I may have been critical of the recruitment of Dan Hannebery, and believe me, I hope he comes good, but I am in no way critical of the recruitment of Brad Hill. It was an astute move, and one that will reap visible rewards late in games.
He’s a gem.
A COACH WHO KNOWS WHAT HE’S DOING
Look, Alan Richardson may have been a wonderful guy, and I am sure he was terrific in the role of development manager, where his strength was his relationship with the players, but head coaching is a different kettle of fish, and didn’t he learn that the hard way? When watching Richo, I just got the feeling he was always struggling to keep his head above water in the role.
I’m not sure I ever saw him genuinely happy except after a close win. He always looked like the sky was about to fall on him.
And then it did.
Enter Brett Ratten.
Ratts has been there, and done that. He’s been sacked and knows how the game is played, but there is something different about Ratten, and something that the Saints haven’t had in a while. He exudes an air of confidence, of calm. With Richo, I felt the Saints were always on a knife’s edge; with Ratten, I feel as though they are walking a path he knows well, and his steps are sure. His persona says “follow me” and I have the feeling the Saints will follow him willingly.
This is a man who took Carlton… yes, Carlton to the finals. He is a coach in control, a coach who knows the game and the pitfalls associated with being a leader of men. There will be hiccups as the new blokes acclimatise, no doubt, but with Ratten at the helm, the Saints will navigate through them and come out the other side better for it.
For a long while, I’d sit and watch AFL 360 and my missus would glance up at Alan Richardson and sigh.
“He looks so sad,” she’s say.
She was right – he did. And that was how he was known at Casa Del Mongrel – the sad coach.
Time for Brett Ratten to put a smile on a few faces at Moorabbin, and it all starts in Round One.
THE TIME IT TAKES TO GEL
There is a misconception that you can shake things up and immediately, it pays dividends. That is a rarity. The fact of the matter is, in team sports, recruiting is just the first part of improving.
Next comes patience.
I’m sorry, Saints supporters… I know you’ve already been patient, and that patience must be wearing paper-thin at times, but this team, and these new faces are going to take a little bit of time to find their way in their new surroundings and with their new teammates.
Running patterns, how and where a forward likes to receive the ball, communication, little nuances of their teammates… it all takes time to work out and you can train with them every single day, run drills and hammer info into their heads all day long – it is on the job training that will help, and unfortunately that only comes in the legitimate heat of battle.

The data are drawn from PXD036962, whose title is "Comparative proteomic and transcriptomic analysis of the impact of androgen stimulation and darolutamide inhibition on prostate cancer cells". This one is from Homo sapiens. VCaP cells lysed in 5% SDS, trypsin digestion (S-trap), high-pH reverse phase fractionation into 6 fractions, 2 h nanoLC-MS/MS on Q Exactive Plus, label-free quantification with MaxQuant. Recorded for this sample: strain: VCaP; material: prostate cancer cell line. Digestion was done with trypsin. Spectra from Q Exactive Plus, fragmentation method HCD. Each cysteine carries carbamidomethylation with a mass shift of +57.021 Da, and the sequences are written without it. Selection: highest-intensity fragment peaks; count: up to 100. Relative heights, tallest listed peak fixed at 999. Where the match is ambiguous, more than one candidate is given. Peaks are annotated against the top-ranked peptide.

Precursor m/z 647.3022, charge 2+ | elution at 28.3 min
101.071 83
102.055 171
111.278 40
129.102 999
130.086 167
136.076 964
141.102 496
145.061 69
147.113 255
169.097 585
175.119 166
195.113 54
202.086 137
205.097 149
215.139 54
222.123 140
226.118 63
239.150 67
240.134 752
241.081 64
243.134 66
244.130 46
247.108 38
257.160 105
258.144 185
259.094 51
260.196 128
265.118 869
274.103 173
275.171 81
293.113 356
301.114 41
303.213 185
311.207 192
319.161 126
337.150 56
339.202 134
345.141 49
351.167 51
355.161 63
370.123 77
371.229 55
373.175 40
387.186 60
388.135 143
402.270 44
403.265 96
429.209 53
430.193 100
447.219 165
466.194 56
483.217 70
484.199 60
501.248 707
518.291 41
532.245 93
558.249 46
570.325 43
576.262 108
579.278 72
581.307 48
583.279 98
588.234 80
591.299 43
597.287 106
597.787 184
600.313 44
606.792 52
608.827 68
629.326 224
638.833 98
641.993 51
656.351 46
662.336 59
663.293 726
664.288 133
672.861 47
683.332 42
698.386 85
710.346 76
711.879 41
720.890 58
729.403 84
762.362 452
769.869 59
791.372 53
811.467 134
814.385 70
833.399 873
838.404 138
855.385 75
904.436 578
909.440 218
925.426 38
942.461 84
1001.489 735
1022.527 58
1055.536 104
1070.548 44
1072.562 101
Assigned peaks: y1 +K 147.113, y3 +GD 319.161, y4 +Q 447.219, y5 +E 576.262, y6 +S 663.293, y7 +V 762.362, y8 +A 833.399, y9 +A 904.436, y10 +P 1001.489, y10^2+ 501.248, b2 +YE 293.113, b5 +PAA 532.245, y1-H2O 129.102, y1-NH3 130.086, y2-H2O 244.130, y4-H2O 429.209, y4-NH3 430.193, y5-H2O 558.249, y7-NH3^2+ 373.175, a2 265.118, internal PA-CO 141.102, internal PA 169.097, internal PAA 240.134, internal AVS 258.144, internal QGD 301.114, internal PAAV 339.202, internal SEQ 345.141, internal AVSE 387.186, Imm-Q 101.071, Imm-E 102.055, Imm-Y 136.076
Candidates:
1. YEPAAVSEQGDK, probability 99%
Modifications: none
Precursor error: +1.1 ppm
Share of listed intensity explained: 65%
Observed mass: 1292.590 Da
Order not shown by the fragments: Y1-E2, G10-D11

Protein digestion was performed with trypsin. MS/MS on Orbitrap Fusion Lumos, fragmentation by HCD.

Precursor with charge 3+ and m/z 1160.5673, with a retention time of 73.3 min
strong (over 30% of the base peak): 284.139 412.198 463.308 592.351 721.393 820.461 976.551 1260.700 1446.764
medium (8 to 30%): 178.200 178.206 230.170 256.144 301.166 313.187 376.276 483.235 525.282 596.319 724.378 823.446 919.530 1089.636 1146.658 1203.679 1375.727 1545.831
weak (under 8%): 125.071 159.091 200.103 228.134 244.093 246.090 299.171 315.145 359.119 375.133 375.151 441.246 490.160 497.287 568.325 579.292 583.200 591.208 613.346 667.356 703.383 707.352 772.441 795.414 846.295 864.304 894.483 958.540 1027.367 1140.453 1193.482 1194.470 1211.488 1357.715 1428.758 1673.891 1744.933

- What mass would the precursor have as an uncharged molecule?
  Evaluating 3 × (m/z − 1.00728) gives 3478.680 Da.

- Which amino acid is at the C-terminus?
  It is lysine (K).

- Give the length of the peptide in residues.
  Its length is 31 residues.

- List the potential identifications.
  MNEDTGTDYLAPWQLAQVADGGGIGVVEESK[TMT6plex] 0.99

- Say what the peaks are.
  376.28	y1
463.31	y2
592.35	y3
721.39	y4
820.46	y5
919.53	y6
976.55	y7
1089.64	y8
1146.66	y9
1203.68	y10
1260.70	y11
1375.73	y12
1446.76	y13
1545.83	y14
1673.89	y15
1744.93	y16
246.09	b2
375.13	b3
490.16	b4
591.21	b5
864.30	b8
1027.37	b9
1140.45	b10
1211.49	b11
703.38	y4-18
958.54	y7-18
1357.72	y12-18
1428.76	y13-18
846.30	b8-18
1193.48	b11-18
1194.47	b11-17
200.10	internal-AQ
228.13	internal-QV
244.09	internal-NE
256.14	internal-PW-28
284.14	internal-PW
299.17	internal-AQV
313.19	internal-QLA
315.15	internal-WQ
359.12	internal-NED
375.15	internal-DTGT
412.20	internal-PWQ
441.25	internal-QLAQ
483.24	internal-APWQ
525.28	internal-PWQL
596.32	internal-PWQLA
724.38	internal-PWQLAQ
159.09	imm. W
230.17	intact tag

Whilst there will be signs and moments where the Saints look to have put it all together, I fear that it maybe after the half-way point of the season until we see the Saints really start to put it all together.
The Saints are still integrating Dan Hannebery into the team. Add in Howard, Butler, Hill, Jones and Ryder and it’s gonna take some time.
Patience, Saints fans… patience.
HE’LL BE GREAT… “IF FIT”
I read a fair bit of stuff in preparation for these columns. What, did you think I just make all this stuff up and take little of what others think into consideration?
Well, yeah I am guilty of that at times as well.
One thing I continually read from St Kilda supporters is how they’re looking forward to what Dan Hannebery can provide… “if fit”, and it is that last bit that worries me.
At this time of year we are all pretty optimistic, and we’re all looking forward to seeing what our teams can muster in the new season. There are some circumstances where recent injuries cast a cloud over the season of a player (Franklin) but with Hannebery, it seems as though there is a perpetual cloud of uncertainty hanging over him.
His recruitment, and long term deal have the potential to start feeling like a noose around the club’s neck and the only way to loosen that is with a solid season with a consistent presence in the team.
So, what would be the pass mark, given the club’s commitment to him?
15 games would be an outstanding success (which kind of sounds silly, doesn’t it) but I would be extremely pleased to see Hanners suit up for 12 games this season as he works his way into the team and builds as the season progresses.
It’ll be interesting to see what Saints fans believe the pass mark would be. It’s their team that has shelled out the coin to get Hannebery on board. I would think their expectations in year two may be a little more demanding than mine.